Above is a picture of the motherboard I stripped clean, before upgrading. One of the great things about building your own system is, you don’t need to throw everything away. Blu-ray drives and hard disks and fans and cases remain as compatible as ever. Re-using them is frugal and environmentally friendly!
From Ivy Bridge to Skylake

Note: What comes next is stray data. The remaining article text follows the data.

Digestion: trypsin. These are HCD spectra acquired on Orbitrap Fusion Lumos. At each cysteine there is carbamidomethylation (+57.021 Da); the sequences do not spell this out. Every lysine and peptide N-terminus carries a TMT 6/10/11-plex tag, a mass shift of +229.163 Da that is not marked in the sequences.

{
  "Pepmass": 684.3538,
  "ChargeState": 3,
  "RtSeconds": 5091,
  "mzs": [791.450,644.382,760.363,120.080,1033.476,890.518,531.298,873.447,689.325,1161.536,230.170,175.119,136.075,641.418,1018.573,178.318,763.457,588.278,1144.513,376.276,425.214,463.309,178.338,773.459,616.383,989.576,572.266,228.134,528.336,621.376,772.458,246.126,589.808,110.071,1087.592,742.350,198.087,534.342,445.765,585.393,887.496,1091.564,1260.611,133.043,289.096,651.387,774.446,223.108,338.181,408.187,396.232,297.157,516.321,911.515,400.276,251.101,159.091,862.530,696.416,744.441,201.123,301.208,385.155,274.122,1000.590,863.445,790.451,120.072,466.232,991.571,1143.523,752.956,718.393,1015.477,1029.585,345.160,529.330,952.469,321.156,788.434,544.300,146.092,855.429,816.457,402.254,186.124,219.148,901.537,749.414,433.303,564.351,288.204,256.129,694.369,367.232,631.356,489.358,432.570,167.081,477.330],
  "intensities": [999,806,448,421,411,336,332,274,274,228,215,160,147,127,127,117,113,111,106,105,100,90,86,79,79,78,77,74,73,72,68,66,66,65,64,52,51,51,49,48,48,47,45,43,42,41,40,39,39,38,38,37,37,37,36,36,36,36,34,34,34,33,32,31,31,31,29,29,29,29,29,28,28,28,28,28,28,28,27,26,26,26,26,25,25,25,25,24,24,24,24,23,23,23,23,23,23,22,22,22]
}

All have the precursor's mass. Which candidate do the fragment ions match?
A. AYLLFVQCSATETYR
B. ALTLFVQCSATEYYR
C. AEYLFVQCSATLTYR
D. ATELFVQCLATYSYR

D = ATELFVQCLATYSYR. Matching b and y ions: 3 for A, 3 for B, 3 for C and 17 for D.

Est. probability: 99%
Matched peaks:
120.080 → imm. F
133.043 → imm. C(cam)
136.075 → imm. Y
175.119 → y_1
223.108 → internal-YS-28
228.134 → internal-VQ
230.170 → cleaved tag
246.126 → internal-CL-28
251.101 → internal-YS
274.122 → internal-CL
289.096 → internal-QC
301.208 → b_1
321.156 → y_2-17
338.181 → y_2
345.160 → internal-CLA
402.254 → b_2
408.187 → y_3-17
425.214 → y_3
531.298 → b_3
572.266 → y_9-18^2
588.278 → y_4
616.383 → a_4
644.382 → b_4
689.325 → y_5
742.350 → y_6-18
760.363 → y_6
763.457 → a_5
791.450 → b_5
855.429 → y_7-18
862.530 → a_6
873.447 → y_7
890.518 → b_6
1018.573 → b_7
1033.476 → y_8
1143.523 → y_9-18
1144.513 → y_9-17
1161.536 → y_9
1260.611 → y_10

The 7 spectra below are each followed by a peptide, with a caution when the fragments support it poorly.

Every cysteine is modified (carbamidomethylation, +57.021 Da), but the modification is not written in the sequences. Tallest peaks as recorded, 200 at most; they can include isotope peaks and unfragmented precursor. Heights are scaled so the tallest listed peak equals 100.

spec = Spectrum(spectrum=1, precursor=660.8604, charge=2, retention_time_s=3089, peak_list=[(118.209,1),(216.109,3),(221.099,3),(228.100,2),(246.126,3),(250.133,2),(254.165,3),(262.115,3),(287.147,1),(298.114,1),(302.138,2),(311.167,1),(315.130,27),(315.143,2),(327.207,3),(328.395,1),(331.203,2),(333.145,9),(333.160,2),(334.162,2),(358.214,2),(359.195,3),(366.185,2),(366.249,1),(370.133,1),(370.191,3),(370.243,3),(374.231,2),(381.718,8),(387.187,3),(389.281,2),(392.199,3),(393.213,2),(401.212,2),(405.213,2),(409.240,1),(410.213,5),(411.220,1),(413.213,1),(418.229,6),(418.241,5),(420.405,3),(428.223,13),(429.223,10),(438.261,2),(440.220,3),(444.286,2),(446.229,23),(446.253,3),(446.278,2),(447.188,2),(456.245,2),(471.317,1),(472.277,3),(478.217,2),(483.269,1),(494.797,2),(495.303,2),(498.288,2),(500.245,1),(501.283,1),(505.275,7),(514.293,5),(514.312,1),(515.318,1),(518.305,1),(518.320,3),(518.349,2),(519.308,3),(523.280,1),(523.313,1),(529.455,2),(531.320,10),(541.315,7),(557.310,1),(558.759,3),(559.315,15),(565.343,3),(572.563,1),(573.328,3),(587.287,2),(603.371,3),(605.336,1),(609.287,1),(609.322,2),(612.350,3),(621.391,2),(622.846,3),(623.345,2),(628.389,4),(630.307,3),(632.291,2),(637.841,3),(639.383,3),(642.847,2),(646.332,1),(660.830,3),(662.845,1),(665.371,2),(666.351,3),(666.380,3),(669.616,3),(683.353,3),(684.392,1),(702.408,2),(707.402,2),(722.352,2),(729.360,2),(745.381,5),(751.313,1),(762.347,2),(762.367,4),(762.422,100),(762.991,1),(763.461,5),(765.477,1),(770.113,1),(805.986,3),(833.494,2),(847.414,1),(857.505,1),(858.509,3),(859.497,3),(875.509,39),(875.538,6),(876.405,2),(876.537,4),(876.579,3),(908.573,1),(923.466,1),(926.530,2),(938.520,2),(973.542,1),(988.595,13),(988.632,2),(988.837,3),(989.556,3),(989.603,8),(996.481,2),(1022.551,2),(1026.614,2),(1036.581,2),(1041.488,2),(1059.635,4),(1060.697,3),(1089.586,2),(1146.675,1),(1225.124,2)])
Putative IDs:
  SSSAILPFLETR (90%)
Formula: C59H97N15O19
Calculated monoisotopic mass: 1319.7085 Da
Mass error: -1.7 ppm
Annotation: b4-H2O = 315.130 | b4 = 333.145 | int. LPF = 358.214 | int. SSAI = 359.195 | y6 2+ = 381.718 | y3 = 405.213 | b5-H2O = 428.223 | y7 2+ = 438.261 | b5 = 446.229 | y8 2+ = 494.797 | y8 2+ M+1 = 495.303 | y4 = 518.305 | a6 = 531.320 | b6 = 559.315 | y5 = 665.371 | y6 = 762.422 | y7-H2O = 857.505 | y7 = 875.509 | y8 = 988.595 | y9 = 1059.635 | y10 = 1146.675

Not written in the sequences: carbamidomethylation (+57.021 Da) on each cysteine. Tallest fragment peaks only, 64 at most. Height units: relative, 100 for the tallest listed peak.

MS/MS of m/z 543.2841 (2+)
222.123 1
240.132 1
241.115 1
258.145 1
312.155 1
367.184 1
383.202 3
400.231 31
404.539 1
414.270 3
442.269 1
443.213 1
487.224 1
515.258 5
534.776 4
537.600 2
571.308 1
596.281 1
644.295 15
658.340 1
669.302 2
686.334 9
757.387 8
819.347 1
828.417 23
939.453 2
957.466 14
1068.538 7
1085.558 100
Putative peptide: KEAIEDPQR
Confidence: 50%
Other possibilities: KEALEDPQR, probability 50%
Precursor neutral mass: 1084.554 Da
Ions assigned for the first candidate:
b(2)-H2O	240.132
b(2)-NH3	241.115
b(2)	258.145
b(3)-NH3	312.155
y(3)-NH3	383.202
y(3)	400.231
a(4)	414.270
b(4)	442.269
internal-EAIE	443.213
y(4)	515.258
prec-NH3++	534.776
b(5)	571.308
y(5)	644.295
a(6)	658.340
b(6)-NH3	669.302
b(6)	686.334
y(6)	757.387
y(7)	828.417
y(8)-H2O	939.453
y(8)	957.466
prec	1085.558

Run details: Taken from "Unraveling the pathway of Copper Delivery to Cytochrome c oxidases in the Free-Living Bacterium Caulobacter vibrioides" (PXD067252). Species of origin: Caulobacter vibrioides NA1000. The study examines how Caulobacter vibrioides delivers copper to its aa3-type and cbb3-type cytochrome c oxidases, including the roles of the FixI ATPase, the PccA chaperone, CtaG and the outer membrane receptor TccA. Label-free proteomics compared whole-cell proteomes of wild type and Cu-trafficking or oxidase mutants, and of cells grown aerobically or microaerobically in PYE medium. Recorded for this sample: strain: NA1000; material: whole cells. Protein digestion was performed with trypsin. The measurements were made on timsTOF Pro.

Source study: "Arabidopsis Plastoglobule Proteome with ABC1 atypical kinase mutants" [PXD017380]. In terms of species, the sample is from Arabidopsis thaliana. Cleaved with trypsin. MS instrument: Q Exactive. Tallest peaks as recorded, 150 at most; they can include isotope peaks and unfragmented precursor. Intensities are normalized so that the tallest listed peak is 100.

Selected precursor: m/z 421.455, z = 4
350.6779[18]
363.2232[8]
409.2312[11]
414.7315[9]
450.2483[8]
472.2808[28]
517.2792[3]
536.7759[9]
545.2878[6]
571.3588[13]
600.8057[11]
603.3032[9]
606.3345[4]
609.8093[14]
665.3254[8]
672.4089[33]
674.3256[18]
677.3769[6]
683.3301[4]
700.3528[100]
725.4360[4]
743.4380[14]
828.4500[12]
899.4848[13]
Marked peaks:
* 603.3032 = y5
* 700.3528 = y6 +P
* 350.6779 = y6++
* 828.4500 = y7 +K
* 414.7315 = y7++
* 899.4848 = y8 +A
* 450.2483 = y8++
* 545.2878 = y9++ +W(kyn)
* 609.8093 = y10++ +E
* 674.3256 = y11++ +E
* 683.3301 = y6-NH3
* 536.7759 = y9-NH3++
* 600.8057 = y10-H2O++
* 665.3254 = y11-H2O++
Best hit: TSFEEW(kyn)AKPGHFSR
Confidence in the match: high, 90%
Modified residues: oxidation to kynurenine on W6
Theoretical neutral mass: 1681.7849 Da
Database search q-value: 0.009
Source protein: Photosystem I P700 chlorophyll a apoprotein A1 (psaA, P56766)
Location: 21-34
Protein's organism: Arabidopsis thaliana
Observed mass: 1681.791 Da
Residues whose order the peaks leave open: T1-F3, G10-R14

With my system, I had skipped a tick and tock, upgrading the last time to Intel Ivy Bridge with a Core i7-3770K, using that Gigabyte Z77-series motherboard you see above. After Haswell and Broadwell, now Intel’s Skylake architecture uses the Z170 motherboard line, and sticking with Gigabyte (who served me well, and who feature so-called “Ultra-Durable” components), I went with their GA-Z170X-GAMING7 motherboard. That “Gaming” suffix points to a theme: it’s because of gamers, who have little to do with creating cinematic arts, that technology has advanced so rapidly (sort of like lascivious content thrusting forward, ahem, home videotape technology last century). Even if you hate video games (like me), you’ll often be overlapping with that industry when you get good tech. The best example of that is “video cards,” or GPUs, that were designed mainly for 3D object rendering in virtual animations. Ironically, even though you won’t use that as a realist filmmaker, the computing power of GPUs is essential to keeping your video editing work moving along quickly. (This belongs in another article, but basically when you’re using software that leverages GPU power, like Adobe Premiere’s Mercury Playback Engine, things like color correction and even transitions get off-loaded from CPU number-crunching onto the GPU, to spread out resources and speed things up.)